A fictitious love story loosely inspired by the lives of Danish artists Lili Elbe and Gerda Wegener. Lili and Gerda's marriage and work evolve as they navigate Lili's groundbreaking journey as a transgender pioneer.
Adèle's life is changed when she meets Emma, a young woman with blue hair, who will allow her to discover desire and to assert herself as a woman and as an adult. In front of others, Adèle grows, seeks herself, loses herself, and ultimately finds herself through love and loss.
An Irish immigrant lands in 1950s Brooklyn, where she quickly falls into a romance with a local. When her past catches up with her, however, she must choose between two countries and the lives that exist within.
In an adaptation of Patricia Highsmith's seminal novel The Price of Salt, CAROL follows two women from very different backgrounds who find themselves in an unexpected love affair in 1950s New York. As conventional norms of the time challenge their undeniable attraction, an honest story emerges to reveal the resilience of the heart in the face of change. A young woman in her 20s, Therese Belivet (Rooney Mara), is a clerk working in a Manhattan department store and dreaming of a more fulfilling life when she meets Carol (Cate Blanchett), an alluring woman trapped in a loveless, convenient marriage. As an immediate connection sparks between them, the innocence of their first encounter dims and their connection deepens. While Carol breaks free from the confines of marriage, her husband (Kyle Chandler) begins to question her competence as a mother as her involvement with Therese and close relationship with her best friend Abby (Sarah Paulson) come to light.Written by
The Weinstein Company
Although Cate Blanchett and Rooney Mara weren't required to be on the other end of the line whenever they talk on the phone, they offered to do so to help each other out. Thus whenever Carol and Therese talk to each other on the phone, Blanchett and Mara are really on the other end of the line. See more »
There were very few direct flights in the 1950s and most were within states or to neighboring states. Direct flights between major cities only really came into vogue in the 1970s when commercial plane technology had improved and fewer stops were required, Additionally, few airlines could have afford direct flights as commercial air travel really only became widespread and popular in the mid to late 1960s.
So a flight from Chicago to New York would have almost certainly consisted of one to as many as three stops before arriving.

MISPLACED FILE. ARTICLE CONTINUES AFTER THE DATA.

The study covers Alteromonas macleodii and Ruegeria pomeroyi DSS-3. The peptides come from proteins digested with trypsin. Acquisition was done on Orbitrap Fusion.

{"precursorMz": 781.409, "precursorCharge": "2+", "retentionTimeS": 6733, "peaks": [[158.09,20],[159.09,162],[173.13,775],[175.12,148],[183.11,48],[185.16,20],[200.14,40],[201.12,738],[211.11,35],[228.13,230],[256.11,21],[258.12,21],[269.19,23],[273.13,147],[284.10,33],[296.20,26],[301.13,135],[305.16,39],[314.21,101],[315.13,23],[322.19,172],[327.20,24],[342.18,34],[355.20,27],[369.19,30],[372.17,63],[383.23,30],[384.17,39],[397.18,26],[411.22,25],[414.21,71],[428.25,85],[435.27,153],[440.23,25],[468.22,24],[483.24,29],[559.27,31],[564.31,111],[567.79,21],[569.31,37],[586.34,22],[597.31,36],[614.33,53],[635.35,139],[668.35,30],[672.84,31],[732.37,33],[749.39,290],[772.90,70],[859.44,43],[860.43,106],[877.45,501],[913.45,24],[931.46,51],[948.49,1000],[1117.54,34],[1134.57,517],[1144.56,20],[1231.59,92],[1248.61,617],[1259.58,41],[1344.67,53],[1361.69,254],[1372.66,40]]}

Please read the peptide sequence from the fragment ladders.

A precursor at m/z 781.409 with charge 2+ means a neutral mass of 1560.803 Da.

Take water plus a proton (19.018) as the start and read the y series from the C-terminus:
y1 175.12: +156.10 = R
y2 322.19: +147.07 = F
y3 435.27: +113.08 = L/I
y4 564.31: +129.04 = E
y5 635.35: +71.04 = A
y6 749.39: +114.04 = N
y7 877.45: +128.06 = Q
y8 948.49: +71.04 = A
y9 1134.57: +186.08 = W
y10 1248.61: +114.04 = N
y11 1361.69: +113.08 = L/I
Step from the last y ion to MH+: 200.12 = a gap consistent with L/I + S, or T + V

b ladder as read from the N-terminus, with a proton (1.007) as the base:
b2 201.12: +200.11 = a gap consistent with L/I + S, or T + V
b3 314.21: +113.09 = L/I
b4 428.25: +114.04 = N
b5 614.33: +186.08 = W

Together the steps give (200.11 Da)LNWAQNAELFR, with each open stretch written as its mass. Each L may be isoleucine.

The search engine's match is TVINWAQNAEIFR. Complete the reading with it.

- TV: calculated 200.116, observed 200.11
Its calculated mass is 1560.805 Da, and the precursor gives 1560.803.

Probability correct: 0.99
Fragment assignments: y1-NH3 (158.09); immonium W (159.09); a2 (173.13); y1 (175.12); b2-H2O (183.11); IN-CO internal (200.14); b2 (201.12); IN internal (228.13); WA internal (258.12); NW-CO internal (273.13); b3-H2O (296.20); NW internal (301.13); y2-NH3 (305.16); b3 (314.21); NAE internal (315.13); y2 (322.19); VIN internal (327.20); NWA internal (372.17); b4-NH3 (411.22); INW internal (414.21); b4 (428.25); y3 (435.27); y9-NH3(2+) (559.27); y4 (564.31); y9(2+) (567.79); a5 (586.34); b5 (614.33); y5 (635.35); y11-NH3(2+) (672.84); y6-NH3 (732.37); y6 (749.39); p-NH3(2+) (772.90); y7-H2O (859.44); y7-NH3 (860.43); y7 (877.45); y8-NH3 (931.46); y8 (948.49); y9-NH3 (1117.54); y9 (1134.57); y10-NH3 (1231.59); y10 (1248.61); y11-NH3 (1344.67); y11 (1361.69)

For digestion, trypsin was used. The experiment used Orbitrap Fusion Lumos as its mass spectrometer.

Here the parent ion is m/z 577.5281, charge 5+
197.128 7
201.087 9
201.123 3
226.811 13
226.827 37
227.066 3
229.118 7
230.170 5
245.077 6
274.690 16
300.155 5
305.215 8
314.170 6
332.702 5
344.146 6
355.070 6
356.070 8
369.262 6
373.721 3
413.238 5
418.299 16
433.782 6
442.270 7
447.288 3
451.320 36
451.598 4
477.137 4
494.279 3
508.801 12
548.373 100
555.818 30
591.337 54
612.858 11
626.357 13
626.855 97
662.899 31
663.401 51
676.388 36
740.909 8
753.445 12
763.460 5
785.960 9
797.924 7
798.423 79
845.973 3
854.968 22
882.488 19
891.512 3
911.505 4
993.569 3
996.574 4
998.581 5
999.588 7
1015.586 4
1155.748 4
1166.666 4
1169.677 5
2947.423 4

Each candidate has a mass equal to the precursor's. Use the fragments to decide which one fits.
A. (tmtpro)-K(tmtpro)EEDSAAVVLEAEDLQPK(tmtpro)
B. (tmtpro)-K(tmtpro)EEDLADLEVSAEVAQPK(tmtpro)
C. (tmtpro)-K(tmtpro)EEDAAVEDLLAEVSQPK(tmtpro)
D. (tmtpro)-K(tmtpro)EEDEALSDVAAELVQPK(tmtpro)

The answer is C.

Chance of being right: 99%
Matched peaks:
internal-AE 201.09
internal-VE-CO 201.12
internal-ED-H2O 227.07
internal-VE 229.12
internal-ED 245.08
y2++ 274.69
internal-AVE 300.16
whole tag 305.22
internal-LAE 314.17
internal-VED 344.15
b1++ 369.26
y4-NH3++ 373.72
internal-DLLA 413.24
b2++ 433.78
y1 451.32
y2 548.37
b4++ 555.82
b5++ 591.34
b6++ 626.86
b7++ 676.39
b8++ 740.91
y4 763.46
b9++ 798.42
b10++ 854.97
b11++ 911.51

While flight crew service hour limits prohibited coast to coast non-stops, NY to Chicago non-stop was available in this era. A copy of a 1951 American Airlines schedule shows six non-stop flights daily from New York to Chicago, using the DC-6. American's longest non-stops that year were between New York and Dallas. TWA would have been competing on the NYC-Chicago, using Lockheed Constellation aircraft, but I don't have a contemporary schedule. TWA was flying NYC-Chicago non-stop as early as 1948, using much slower DC-4 aircraft, per a schedule from that year. This was TWA's longest non-stop in their short DC-4 era. See more »
I watched Carol at the New York Film Festival, days after watching Freeheld. Since both movies talk about love relationship between two women, I was afraid I was going to see the same thing. Gladly, I couldn't be more wrong. Carol is such a beautiful movie, subtler than I had expected.
Even though I loved the movie, I'm aware that it's not for everybody. It's not fast paced, as current films tend to be. It takes its time to carefully construct the characters and to make us root for them. Credit is due to the cast, as Cate Blanchett and Rooney Mara are brilliant, and to the director Todd Haynes, who conducts well the story.
Moreover, the film is visually stunning, with impeccable make-ups and wardrobes, not to mention the beautiful locations covered in snow while they take a road-trip. Finally, the soundtrack is equally wonderful, with songs that correctly set the tone of their relationship.
It probably won't be a box office hit, but I do hope everybody gets a chance to see it eventually.
Full review: http://wp.me/p5Rk4c-f6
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